Food prices sparking riots

Just a quick hit for now. We have talked before on this blog about the potential for a global food crisis (e.g., posts “A quart of wheat for a denarius?” and “Food, Prophecy, and Shades of Thomas Malthus“), and things these days do look concerning.

A CNN.com article, April 14, 2008, reported on “[r]iots from Haiti to Bangladesh to Egypt” and the pictures don’t look pretty. Comments from World Bank President Robert Zoellick were highlighted:

“In just two months,” Zoellick said in his speech, “rice prices have skyrocketed to near historical levels, rising by around 75 percent globally and more in some markets, with more likely to come. In Bangladesh, a 2-kilogram bag of rice … now consumes about half of the daily income of a poor family.”

The price of wheat has jumped 120 percent in the past year, he said — meaning that the price of a loaf of bread has more than doubled in places where the poor spend as much as 75 percent of their income on food.

Many will certainly use this situation to publicly hammer their favorite “bad guys” — whether those “bad guys” are significant causes of the problem or not. I will simply say that these times reflect worse times prophesied for the future by the Bible — times in which being in a rich, Western nation will provide no insurance.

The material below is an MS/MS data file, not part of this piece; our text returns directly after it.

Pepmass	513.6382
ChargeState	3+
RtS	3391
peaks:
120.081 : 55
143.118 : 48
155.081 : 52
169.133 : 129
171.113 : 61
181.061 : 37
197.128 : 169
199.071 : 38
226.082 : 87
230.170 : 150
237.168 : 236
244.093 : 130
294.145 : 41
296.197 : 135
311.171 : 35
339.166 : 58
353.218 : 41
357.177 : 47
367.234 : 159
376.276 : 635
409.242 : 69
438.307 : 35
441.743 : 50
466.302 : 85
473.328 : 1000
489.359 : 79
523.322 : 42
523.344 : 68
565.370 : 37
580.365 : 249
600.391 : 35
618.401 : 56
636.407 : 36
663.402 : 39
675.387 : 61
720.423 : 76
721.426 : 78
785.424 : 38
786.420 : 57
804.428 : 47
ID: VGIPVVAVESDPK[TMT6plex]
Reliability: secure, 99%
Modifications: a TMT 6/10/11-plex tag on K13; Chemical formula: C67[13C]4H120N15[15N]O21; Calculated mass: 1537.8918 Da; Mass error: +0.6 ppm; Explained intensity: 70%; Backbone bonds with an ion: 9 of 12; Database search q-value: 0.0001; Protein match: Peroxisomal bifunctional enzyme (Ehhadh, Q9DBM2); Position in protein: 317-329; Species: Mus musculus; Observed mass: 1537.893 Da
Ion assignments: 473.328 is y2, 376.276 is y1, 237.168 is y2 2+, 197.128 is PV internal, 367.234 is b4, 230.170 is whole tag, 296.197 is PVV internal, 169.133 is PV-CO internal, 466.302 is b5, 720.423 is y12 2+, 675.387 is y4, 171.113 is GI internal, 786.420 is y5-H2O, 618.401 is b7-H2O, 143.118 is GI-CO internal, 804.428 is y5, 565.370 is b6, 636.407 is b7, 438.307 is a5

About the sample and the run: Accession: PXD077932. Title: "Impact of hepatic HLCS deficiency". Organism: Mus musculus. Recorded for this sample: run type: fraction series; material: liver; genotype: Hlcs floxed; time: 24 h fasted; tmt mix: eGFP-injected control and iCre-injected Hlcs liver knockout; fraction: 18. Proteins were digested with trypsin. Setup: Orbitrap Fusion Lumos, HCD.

A Time.com article — “How Hunger Could Topple Regimes” — presenting their analysis of the situation might be worth a read for those interested in the potential implications of all this.

2 thoughts on “Food prices sparking riots

  1. One of the “bad guys” being blamed — even by some environmentalists and “green” lobbyists — is the biofuels industry and its supporters, including the EU.

    http://www.iht.com/articles/2008/04/15/business/greencol16.php

    ROME: Last Friday an advisory panel to the European Environment Agency issued an extraordinary scientific opinion: The European Union should suspend its goal of having 10 percent of transportation fuel made from biofuel by 2020.

    The European Union’s biofuel targets were increased and extended from 5.75 percent by 2010 to 10 percent by 2020 just last year. Still, Europe’s well-meaning rush to biofuels, the scientists concluded, had produced a slew of harmful ripple effects – from deforestation in Southeast Asia to higher prices for grains.

    Also see:

    http://www.channel4.com/news/articles/society/environment/when+good+biofuels+turn+bad/2011647

    http://biz.yahoo.com/ap/080414/eu_food_prices.html?.v=1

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